Zone 7a April 10, 2012
they're in the community garden, too!
Bon, Good! Now just watch them get to work reproducing and going after all the little pest bugs.
Katie, That's great news. I've had lady bugs here a couple of weeks now and it is a good thing because it seems like we have hordes of pest bugs this year.
Ok, so I've been seeing tons of ladybugs hanging out at the tops of tall plants all over the place. Is there something going on with them? I've never seen so many, and all of them doing the same thing.
There are tons of leaf-eating bugs (herbivores) this year and they are arriving earlier than usual. The population of predator bugs (carnivores) like lady bugs only increases after a stable, plentiful food supply is in place for them. So, when you are seeing a huge number of lady bugs it is because there is a huge population of pest bugs already there. The lady bugs you are seeing are busy eating whatever pests---often aphids and mites but other pests as well---are on the plants where you're seeing them.
While it is always good to see lady bugs, their presence in large numbers indicate you have the herbivore insects already present in large numbers, so in that sense seeing a lot of them is a kind of a bad sign that there's huge numbers of herbivores present feeding on your plants. Yet, it is also a good sign that you have lots of carnivores present to prey on the herbivores. It is nature at work in an unnaturally warm and early spring.
The bigger issue would be if you had tons and tons of herbivores damaging your plants and no carnivores were showing up to gobble up the herbivores.
I haven't seen any ladybugs, but I have green lacewing larvae everywhere.
The amount of pests are incredible. Even thrips on my potted seedlings. I'm thinking of pulling the endives from the raised bed and solarizing the soil and planting something later. As I dig ground for the tomato plants I dispense of parsley worms being careful not to disturb things too much for the beneficial bugs. My pepper plant is almost completely gone. I keep going outside in the wee hours of the morning and picking off everything I can find (on the endives, too) but as soon as I get it cleared more worms come up or more aphids move in. Incredible. The peppers? They're not in the ground. They're on the porch in a pot!
LOL My tallest Alaskan pea plant is about 12" high in that same raised bed. It sprouted a flower last night. LOL
Please tell me this is not normal!
How many years before this all balances out?
Leslie, I love green lacewings. I've seen a few here, but not as many as usual yet. I am wondering if they are having a hard time bouncing back from the drought. Usually when I have this many pests, I have tons of green lacewings.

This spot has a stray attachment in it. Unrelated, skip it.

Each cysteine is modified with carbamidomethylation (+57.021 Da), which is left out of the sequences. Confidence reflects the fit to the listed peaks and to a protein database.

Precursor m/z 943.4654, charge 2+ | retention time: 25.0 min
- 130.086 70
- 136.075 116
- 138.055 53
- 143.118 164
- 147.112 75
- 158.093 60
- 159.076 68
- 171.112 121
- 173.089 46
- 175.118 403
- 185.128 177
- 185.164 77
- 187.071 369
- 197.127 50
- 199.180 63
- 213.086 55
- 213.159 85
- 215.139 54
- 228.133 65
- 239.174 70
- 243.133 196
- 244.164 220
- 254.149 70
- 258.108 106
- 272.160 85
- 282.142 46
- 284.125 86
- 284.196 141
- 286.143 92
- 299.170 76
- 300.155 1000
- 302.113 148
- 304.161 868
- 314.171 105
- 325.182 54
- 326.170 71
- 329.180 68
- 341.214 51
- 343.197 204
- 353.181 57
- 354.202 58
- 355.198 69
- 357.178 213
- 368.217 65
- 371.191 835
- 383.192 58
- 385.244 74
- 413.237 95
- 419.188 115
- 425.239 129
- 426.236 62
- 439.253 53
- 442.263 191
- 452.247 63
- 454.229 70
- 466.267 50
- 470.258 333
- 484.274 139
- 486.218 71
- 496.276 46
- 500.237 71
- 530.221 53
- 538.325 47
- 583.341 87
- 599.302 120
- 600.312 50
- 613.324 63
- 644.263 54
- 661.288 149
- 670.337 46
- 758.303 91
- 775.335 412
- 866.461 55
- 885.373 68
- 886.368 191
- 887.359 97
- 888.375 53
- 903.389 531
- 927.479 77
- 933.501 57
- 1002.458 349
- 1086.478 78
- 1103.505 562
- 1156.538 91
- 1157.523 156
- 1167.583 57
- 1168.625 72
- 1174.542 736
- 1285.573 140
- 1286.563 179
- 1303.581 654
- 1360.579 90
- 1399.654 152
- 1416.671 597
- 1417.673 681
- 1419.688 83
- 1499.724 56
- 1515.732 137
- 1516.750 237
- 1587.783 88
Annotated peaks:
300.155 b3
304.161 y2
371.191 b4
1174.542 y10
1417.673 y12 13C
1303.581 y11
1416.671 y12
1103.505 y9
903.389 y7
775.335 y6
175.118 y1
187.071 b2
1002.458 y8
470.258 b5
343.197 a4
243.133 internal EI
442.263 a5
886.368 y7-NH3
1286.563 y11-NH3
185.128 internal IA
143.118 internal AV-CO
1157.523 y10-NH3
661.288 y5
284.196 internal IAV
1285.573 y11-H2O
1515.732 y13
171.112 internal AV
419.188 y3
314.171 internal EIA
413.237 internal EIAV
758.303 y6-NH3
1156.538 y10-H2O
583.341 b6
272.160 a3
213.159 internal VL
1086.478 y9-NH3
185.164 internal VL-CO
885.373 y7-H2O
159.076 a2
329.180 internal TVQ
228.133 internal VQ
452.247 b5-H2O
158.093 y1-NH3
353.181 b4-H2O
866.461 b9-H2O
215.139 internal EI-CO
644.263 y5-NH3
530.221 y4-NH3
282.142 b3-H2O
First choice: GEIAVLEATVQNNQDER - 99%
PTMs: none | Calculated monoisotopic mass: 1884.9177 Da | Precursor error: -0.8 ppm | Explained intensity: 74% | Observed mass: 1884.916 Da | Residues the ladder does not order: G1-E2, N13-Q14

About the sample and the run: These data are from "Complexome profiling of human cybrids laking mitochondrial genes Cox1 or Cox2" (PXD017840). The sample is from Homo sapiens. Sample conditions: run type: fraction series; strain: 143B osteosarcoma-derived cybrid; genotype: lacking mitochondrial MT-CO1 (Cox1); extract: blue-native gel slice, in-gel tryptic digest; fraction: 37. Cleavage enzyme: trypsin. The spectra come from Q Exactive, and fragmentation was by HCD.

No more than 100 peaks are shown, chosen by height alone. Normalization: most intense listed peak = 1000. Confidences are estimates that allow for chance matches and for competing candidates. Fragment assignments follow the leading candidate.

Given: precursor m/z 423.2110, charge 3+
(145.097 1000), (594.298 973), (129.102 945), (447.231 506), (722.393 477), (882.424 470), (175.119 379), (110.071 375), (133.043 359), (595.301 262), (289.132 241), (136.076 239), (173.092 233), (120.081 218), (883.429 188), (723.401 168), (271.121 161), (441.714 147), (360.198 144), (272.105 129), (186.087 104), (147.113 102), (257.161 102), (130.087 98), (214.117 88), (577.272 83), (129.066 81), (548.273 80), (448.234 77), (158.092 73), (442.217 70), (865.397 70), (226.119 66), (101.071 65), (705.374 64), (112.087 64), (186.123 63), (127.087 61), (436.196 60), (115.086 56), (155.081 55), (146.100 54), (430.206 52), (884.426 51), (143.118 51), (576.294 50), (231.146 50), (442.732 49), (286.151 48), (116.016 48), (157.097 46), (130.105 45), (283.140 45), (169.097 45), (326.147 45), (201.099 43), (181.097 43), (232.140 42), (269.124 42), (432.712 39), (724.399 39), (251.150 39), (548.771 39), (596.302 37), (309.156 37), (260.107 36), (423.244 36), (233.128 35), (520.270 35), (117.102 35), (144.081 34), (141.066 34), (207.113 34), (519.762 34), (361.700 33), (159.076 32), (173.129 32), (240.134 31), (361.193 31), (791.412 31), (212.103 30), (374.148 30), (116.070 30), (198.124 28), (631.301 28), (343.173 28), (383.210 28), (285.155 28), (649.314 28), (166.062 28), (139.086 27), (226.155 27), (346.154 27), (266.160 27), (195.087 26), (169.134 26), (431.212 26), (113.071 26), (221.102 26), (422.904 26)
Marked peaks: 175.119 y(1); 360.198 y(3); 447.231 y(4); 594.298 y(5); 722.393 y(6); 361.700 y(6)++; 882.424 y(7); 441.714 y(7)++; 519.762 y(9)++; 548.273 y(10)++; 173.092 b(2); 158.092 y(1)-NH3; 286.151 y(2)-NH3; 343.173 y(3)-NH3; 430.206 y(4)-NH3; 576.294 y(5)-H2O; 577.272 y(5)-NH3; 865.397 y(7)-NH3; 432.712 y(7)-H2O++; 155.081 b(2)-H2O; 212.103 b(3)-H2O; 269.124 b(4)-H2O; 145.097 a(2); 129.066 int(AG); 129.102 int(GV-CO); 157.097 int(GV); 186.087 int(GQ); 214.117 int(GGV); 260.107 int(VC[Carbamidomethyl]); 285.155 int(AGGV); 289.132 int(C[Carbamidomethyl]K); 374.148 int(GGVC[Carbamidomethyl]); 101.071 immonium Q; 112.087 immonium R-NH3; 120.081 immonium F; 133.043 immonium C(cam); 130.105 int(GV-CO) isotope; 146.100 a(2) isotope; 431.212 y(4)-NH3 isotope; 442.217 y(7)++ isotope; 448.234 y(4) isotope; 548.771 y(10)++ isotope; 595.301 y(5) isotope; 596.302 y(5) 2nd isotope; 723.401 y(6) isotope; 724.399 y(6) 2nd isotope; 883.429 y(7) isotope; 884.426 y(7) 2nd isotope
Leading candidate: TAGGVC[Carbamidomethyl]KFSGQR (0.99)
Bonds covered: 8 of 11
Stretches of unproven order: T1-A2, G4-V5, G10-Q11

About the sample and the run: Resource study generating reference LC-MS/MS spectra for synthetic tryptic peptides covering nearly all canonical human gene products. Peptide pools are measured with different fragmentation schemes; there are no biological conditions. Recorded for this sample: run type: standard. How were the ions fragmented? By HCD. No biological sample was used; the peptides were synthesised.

Bon, To the extent that anything here is normal or abnormal in our erratic climate, this is not normal in most years. We had a mild winter, and the last freeze was very early, and the pest bugs came out in great profusion, followed soon thereafter by the ladybugs, green lacewings and other predator insects.
I never have seen as many pest insects as I'm seeing this year. We have thousands of moths just on the acre closest to the house. Their caterpillars are chewing up everything in and out of the garden. I spent time today hand-picking caterpillars off my tomato plants and larkspur. I've never had cat damage on larkspur before.
I've never sprayed a broad spectrum pesticide here, and never will because it will hurt a lot of the good guys, but if ever in my life I've been tempted to use one, it is this year, this month, this week. If rain wasn't in the forecast for the next 4 or 5 days, I'd spray garlic barrier spray and see if it helps. Since rain is coming, I'll wait for the rainy days to pass and then I'll spray.
How long it takes to develop a balanced ecosystem where you have a permanent population of good bugs to help take care of the bad bugs will vary quite a bit depending on how many people around you use broad-spectrum pesticides, among other things. Here at our place, we moved here in 1999 and I think I saw a huge decrease in bad bugs around 2006. We had been gradually moving towards that, but it was in 2006 that I didn't see any green lacewings. Not a one. Finally, I realized that the reason I wasn't seeing them was because I didn't have a big enough population of bad bugs to attract them. Prior to that year, we'd had green lacewings simply everywhere. Since then, I only see a few. I hope I will see more this year than I'm seeing now because the pest population is so high it is off the charts.
If I have to, I'll buy lacewings and release them. I'll wait a while to see if enough show up on their own.
I am seeing tons of bugs I've never seen before and have no idea what they are. I think it is going to be an interesting year, but perhaps in a bad way.